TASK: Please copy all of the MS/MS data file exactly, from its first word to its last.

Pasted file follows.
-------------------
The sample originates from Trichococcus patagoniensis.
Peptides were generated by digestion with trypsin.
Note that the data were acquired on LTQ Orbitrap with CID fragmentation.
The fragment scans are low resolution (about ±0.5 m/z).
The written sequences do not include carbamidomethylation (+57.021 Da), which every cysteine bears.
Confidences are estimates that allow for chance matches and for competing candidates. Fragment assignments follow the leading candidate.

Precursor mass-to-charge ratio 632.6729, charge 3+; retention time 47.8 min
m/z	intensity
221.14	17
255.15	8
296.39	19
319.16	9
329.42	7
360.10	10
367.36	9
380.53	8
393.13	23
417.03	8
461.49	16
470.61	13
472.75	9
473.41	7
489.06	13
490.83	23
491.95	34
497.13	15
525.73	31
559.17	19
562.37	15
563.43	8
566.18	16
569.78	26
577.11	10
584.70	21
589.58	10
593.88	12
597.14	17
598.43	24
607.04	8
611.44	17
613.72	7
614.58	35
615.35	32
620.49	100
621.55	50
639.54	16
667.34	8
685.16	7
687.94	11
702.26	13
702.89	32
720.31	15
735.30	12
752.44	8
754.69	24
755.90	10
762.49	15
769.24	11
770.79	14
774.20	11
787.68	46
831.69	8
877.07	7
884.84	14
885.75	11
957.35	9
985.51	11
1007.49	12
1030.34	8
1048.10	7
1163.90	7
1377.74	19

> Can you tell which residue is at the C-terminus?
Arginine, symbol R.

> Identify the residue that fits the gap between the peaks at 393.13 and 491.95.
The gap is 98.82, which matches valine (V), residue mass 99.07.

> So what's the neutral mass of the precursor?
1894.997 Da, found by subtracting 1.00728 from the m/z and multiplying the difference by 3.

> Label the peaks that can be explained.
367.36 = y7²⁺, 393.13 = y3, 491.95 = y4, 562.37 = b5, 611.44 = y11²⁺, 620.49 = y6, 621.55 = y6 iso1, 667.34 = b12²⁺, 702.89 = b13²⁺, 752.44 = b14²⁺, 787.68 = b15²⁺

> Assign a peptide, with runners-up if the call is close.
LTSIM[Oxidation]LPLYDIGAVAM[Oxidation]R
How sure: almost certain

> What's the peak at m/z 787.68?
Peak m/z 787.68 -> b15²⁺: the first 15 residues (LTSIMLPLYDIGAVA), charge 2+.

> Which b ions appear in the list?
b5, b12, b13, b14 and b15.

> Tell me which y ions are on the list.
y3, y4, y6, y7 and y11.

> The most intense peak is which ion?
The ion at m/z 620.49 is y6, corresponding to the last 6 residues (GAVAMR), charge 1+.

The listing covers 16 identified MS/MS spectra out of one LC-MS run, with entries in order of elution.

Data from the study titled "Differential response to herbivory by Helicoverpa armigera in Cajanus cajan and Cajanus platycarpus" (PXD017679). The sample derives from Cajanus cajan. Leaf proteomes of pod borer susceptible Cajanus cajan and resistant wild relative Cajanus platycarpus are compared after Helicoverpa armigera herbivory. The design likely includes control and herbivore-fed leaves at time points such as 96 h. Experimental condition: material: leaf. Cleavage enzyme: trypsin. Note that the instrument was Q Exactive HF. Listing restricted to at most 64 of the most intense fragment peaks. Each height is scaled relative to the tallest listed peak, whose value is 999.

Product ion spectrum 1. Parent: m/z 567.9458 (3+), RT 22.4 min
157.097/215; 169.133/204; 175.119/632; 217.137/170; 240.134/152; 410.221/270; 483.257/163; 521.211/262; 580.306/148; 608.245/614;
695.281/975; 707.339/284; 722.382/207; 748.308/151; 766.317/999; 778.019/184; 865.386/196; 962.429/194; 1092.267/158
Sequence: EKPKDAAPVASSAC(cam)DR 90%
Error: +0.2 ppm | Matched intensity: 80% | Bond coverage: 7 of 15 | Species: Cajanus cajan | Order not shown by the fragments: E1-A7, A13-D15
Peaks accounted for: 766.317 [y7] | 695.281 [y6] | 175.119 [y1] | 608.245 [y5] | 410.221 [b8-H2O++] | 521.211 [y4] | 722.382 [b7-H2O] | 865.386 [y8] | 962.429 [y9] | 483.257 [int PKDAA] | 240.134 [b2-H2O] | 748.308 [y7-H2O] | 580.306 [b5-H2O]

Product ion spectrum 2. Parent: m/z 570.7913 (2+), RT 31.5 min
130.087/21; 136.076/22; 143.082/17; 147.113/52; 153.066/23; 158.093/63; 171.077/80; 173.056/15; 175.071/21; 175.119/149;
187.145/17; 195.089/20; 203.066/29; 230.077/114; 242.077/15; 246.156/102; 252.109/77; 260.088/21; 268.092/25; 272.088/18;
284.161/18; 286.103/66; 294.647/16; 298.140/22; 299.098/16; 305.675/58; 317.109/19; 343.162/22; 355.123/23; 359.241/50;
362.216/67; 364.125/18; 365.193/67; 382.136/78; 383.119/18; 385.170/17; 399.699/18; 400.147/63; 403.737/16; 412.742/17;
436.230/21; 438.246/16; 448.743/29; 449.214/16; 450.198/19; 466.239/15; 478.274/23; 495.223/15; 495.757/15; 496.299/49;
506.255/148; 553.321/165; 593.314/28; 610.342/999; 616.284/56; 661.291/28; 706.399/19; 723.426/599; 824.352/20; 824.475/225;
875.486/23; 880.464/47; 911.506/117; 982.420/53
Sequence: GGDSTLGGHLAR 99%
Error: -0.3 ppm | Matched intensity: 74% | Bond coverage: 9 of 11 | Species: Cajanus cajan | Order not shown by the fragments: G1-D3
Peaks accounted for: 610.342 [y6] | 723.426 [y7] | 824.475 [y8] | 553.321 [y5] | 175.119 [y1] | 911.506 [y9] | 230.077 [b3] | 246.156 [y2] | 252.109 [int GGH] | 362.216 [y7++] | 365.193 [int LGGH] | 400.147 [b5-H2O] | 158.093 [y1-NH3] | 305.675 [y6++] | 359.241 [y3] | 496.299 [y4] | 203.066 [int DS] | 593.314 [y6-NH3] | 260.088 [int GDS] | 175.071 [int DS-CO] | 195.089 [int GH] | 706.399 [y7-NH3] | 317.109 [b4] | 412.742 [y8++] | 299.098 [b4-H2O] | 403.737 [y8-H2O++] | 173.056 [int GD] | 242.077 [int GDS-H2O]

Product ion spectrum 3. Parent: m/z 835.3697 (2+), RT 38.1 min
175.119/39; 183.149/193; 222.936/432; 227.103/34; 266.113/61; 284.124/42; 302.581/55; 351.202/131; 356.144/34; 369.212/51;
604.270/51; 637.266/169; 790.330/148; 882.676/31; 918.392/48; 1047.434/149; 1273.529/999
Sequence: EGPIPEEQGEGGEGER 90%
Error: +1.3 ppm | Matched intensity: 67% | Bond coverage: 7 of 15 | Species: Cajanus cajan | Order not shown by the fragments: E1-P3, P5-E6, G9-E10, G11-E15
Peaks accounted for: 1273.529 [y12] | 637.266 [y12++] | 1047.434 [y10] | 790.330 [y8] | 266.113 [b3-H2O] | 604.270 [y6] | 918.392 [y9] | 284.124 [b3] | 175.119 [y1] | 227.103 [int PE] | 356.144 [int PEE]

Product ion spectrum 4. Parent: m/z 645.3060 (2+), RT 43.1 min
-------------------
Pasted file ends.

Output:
The sample originates from Trichococcus patagoniensis.
Peptides were generated by digestion with trypsin.
Note that the data were acquired on LTQ Orbitrap with CID fragmentation.
The fragment scans are low resolution (about ±0.5 m/z).
The written sequences do not include carbamidomethylation (+57.021 Da), which every cysteine bears.
Confidences are estimates that allow for chance matches and for competing candidates. Fragment assignments follow the leading candidate.

Precursor mass-to-charge ratio 632.6729, charge 3+; retention time 47.8 min
m/z	intensity
221.14	17
255.15	8
296.39	19
319.16	9
329.42	7
360.10	10
367.36	9
380.53	8
393.13	23
417.03	8
461.49	16
470.61	13
472.75	9
473.41	7
489.06	13
490.83	23
491.95	34
497.13	15
525.73	31
559.17	19
562.37	15
563.43	8
566.18	16
569.78	26
577.11	10
584.70	21
589.58	10
593.88	12
597.14	17
598.43	24
607.04	8
611.44	17
613.72	7
614.58	35
615.35	32
620.49	100
621.55	50
639.54	16
667.34	8
685.16	7
687.94	11
702.26	13
702.89	32
720.31	15
735.30	12
752.44	8
754.69	24
755.90	10
762.49	15
769.24	11
770.79	14
774.20	11
787.68	46
831.69	8
877.07	7
884.84	14
885.75	11
957.35	9
985.51	11
1007.49	12
1030.34	8
1048.10	7
1163.90	7
1377.74	19

> Can you tell which residue is at the C-terminus?
Arginine, symbol R.

> Identify the residue that fits the gap between the peaks at 393.13 and 491.95.
The gap is 98.82, which matches valine (V), residue mass 99.07.

> So what's the neutral mass of the precursor?
1894.997 Da, found by subtracting 1.00728 from the m/z and multiplying the difference by 3.

> Label the peaks that can be explained.
367.36 = y7²⁺, 393.13 = y3, 491.95 = y4, 562.37 = b5, 611.44 = y11²⁺, 620.49 = y6, 621.55 = y6 iso1, 667.34 = b12²⁺, 702.89 = b13²⁺, 752.44 = b14²⁺, 787.68 = b15²⁺

> Assign a peptide, with runners-up if the call is close.
LTSIM[Oxidation]LPLYDIGAVAM[Oxidation]R
How sure: almost certain

> What's the peak at m/z 787.68?
Peak m/z 787.68 -> b15²⁺: the first 15 residues (LTSIMLPLYDIGAVA), charge 2+.

> Which b ions appear in the list?
b5, b12, b13, b14 and b15.

> Tell me which y ions are on the list.
y3, y4, y6, y7 and y11.

> The most intense peak is which ion?
The ion at m/z 620.49 is y6, corresponding to the last 6 residues (GAVAMR), charge 1+.

The listing covers 16 identified MS/MS spectra out of one LC-MS run, with entries in order of elution.

Data from the study titled "Differential response to herbivory by Helicoverpa armigera in Cajanus cajan and Cajanus platycarpus" (PXD017679). The sample derives from Cajanus cajan. Leaf proteomes of pod borer susceptible Cajanus cajan and resistant wild relative Cajanus platycarpus are compared after Helicoverpa armigera herbivory. The design likely includes control and herbivore-fed leaves at time points such as 96 h. Experimental condition: material: leaf. Cleavage enzyme: trypsin. Note that the instrument was Q Exactive HF. Listing restricted to at most 64 of the most intense fragment peaks. Each height is scaled relative to the tallest listed peak, whose value is 999.

Product ion spectrum 1. Parent: m/z 567.9458 (3+), RT 22.4 min
157.097/215; 169.133/204; 175.119/632; 217.137/170; 240.134/152; 410.221/270; 483.257/163; 521.211/262; 580.306/148; 608.245/614;
695.281/975; 707.339/284; 722.382/207; 748.308/151; 766.317/999; 778.019/184; 865.386/196; 962.429/194; 1092.267/158
Sequence: EKPKDAAPVASSAC(cam)DR 90%
Error: +0.2 ppm | Matched intensity: 80% | Bond coverage: 7 of 15 | Species: Cajanus cajan | Order not shown by the fragments: E1-A7, A13-D15
Peaks accounted for: 766.317 [y7] | 695.281 [y6] | 175.119 [y1] | 608.245 [y5] | 410.221 [b8-H2O++] | 521.211 [y4] | 722.382 [b7-H2O] | 865.386 [y8] | 962.429 [y9] | 483.257 [int PKDAA] | 240.134 [b2-H2O] | 748.308 [y7-H2O] | 580.306 [b5-H2O]

Product ion spectrum 2. Parent: m/z 570.7913 (2+), RT 31.5 min
130.087/21; 136.076/22; 143.082/17; 147.113/52; 153.066/23; 158.093/63; 171.077/80; 173.056/15; 175.071/21; 175.119/149;
187.145/17; 195.089/20; 203.066/29; 230.077/114; 242.077/15; 246.156/102; 252.109/77; 260.088/21; 268.092/25; 272.088/18;
284.161/18; 286.103/66; 294.647/16; 298.140/22; 299.098/16; 305.675/58; 317.109/19; 343.162/22; 355.123/23; 359.241/50;
362.216/67; 364.125/18; 365.193/67; 382.136/78; 383.119/18; 385.170/17; 399.699/18; 400.147/63; 403.737/16; 412.742/17;
436.230/21; 438.246/16; 448.743/29; 449.214/16; 450.198/19; 466.239/15; 478.274/23; 495.223/15; 495.757/15; 496.299/49;
506.255/148; 553.321/165; 593.314/28; 610.342/999; 616.284/56; 661.291/28; 706.399/19; 723.426/599; 824.352/20; 824.475/225;
875.486/23; 880.464/47; 911.506/117; 982.420/53
Sequence: GGDSTLGGHLAR 99%
Error: -0.3 ppm | Matched intensity: 74% | Bond coverage: 9 of 11 | Species: Cajanus cajan | Order not shown by the fragments: G1-D3
Peaks accounted for: 610.342 [y6] | 723.426 [y7] | 824.475 [y8] | 553.321 [y5] | 175.119 [y1] | 911.506 [y9] | 230.077 [b3] | 246.156 [y2] | 252.109 [int GGH] | 362.216 [y7++] | 365.193 [int LGGH] | 400.147 [b5-H2O] | 158.093 [y1-NH3] | 305.675 [y6++] | 359.241 [y3] | 496.299 [y4] | 203.066 [int DS] | 593.314 [y6-NH3] | 260.088 [int GDS] | 175.071 [int DS-CO] | 195.089 [int GH] | 706.399 [y7-NH3] | 317.109 [b4] | 412.742 [y8++] | 299.098 [b4-H2O] | 403.737 [y8-H2O++] | 173.056 [int GD] | 242.077 [int GDS-H2O]

Product ion spectrum 3. Parent: m/z 835.3697 (2+), RT 38.1 min
175.119/39; 183.149/193; 222.936/432; 227.103/34; 266.113/61; 284.124/42; 302.581/55; 351.202/131; 356.144/34; 369.212/51;
604.270/51; 637.266/169; 790.330/148; 882.676/31; 918.392/48; 1047.434/149; 1273.529/999
Sequence: EGPIPEEQGEGGEGER 90%
Error: +1.3 ppm | Matched intensity: 67% | Bond coverage: 7 of 15 | Species: Cajanus cajan | Order not shown by the fragments: E1-P3, P5-E6, G9-E10, G11-E15
Peaks accounted for: 1273.529 [y12] | 637.266 [y12++] | 1047.434 [y10] | 790.330 [y8] | 266.113 [b3-H2O] | 604.270 [y6] | 918.392 [y9] | 284.124 [b3] | 175.119 [y1] | 227.103 [int PE] | 356.144 [int PEE]

Product ion spectrum 4. Parent: m/z 645.3060 (2+), RT 43.1 min